What do I love about Captain America? For one, he is a moral compass whose virtue extends beyond the confines of his book. Like all boy scout heroes, one can usually find their way if they’re willing to ask themselves, “What would Steve Rogers do?” It may seem a little naïve and childish, but having these paragons of virtue teach us what to do when the path forward is not so easy are instrumental in shaping our moral compasses. In this way, Cap has historically been a good barometer for what the American people are feeling.
It’s so easy to write the good captain off as simply a puppet of the American government, but any Cap fan worth his salt knows that couldn’t be further from the truth. As Cap has told his enemies and his readers, he stands for the will of the people, and also the best that America can be, from its mindsets to its principles. Symbolically, his shield was meant to be a commentary on the American attitude during World War II. The unbreakable shield represented the American spirit, and when he threw it, he was extending America’s protection against those who would do harm to the innocent.
Joe Simon and Jack Kirby created Captain America in March 1941, 9 months before America entered into World War II. The cover of his premiere issue showed the patriotic hero punching Adolf Hitler on the jaw; a clear declaration of how Americans viewed the Nazi leader.
On November 22, 1963, John F. Kennedy was shot in a presidential motorcade in Dallas, TX. By this time, America had already been embroiled in the civil rights movement and bogged down in the Vietnam War for years. 4 months after the assassination in March 1964, Captain America was reintroduced into comics as a reminder of the ideals of America in a time where those ideals were tested. During the confusion and cynicism of the Watergate Scandal, Captain America discovers that a high-ranking government official is part of a conspiracy to dominate the people and Steve gives up his identity of Captain America out of a moral quandary. In May 2016, a few short months after an election that left Americans harshly divided, Captain America was revealed to be an agent of Hydra for years (more on this later).
This was the intellectual context in which I was excited to hear that Ta-Nehisi Coates would take a run on Captain America. If you’re not familiar with Coates’s work outside of the comic realm, he has been a contributor to The Atlantic for years on matters of race relations in the United States, written several award-winning and highly lauded books on the subject, and has been described as “an eternal pessimist.” So, the friction comes into play: what story would a person who’s well-acquainted with the worst that America can offer tell, using the character that represents the best that America could be?
Coates’s story picks up after the events of Secret Empire in 2017, in which a double of Steve Rogers tried to take over the world with Hydra. He is stopped by the real Steve Rogers, who by now has lost the trust of the people. What follows is a conspiracy to further discredit Steve by framing him for a high-profile murder, and the lengths he’ll have to go to prove his innocence.
Metaphors and allegories abound in this comic run, which I think is Coates’s strong suit. He has plenty to say when it comes to the corruption of American ideals and has found a perfect parallel in the comics status quo. Coates creates a perfect enemy against which the greatest optimistic force has to battle against; a cynical world that he can’t punch in the jaw to fix.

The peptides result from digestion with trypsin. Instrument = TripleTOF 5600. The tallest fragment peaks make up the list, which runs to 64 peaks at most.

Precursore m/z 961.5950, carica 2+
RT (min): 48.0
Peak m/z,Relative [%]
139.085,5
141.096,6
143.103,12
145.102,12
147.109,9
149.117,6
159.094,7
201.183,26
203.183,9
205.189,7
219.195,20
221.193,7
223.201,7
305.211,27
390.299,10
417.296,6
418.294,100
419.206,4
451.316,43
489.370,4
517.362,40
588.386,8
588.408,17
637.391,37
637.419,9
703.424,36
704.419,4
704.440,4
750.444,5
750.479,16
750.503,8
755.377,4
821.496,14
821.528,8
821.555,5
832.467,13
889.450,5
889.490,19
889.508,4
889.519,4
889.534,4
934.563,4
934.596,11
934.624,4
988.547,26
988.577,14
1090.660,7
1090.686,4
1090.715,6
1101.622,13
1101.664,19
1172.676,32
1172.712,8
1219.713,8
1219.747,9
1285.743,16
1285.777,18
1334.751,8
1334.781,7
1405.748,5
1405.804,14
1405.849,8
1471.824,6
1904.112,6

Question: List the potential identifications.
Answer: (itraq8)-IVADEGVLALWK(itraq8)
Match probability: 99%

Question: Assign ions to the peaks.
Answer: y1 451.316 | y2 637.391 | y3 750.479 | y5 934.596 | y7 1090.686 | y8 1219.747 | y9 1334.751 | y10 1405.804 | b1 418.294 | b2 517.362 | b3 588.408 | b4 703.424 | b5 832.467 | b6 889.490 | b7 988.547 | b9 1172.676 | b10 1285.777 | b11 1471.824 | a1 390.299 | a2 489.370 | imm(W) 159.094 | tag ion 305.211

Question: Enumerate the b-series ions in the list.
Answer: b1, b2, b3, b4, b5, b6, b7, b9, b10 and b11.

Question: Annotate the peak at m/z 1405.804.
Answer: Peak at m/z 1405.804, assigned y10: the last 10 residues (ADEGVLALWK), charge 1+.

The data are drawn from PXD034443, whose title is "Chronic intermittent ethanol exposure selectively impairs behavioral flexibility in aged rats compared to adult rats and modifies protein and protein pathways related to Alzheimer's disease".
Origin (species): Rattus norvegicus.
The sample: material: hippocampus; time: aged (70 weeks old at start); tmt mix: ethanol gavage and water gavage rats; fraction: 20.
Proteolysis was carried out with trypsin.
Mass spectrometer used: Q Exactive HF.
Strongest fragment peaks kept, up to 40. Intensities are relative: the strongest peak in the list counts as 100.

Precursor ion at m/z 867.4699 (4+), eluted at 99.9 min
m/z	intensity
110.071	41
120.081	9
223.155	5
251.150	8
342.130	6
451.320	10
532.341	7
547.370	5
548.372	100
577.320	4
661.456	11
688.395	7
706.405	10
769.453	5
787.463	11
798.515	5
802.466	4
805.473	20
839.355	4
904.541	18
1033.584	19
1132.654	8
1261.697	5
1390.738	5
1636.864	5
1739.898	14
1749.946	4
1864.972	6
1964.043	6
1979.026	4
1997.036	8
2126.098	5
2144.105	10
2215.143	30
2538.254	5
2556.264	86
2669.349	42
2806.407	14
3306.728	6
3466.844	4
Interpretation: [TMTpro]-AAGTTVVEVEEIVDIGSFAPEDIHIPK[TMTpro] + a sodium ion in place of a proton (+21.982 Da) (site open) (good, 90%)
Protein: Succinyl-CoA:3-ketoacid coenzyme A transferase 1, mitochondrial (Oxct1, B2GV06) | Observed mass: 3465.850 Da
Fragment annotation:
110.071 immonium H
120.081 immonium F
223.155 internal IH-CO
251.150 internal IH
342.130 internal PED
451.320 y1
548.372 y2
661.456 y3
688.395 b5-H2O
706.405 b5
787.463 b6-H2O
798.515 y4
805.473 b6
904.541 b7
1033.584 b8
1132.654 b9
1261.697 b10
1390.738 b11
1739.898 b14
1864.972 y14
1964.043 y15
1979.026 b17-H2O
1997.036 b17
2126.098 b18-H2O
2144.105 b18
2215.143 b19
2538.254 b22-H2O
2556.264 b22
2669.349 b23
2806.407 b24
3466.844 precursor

One of the things I really love about Coates is that he’s purposeful with every word he puts on the page. The narration he’s written for Captain America holds an elegiac gravity that is juxtaposed against Leinil Yu’s action scenes. The result is that every fight and battle hold a deeper meaning and everything becomes visual symbolism. The action drives home what the real star of the book, the narration, is saying.
The art goes further to reinforce the change of pace the story will take. The high contrast lighting, muted colors and the (for lack of a better word) grit that the characters are rendered with bestow a harshness onto Steve that isn’t normally found in his stories. This is no longer the star of a spy thriller or the bright and colorful symbol of hope that we have become accustomed to seeing. This is a man conflicted, and it’s written all over his face. The artist changes throughout the run, but to me Yu’s artistry was a perfect match for Coates’s writing.
Speaking of art, another big draw to the run are the covers done by the legendary Alex Ross. As always, his covers are stunning, each worthy of being hung on the wall as an art piece in their own right.
Coates’s pacing, like his Black Panther run, is such that it works better when read all at once. He clearly had a big picture in mind for the entire story, and it’s best consumed in as few sittings as possible to really grasp the scope of it all.
There’s an exchange that really stands out to me that could apply to so many things at the time of writing this. It speaks to the optimist and hero that Steve Rogers is. In a meeting with Bernie, an ex-girlfriend and his current defense lawyer, she tells Steve of someone who asked for his help. And then they have this exchange.
There is so much lying underneath the surface of this run. It’s not high-flying escapism or a battle against a larger-than-life villain, but a way to take a fresh look at our country through the eyes of metaphor and allegory.
Ta-Nehisi Coates’ CAPTAIN AMERICA is available in both softcover and hardcover, and digitally on Comixology.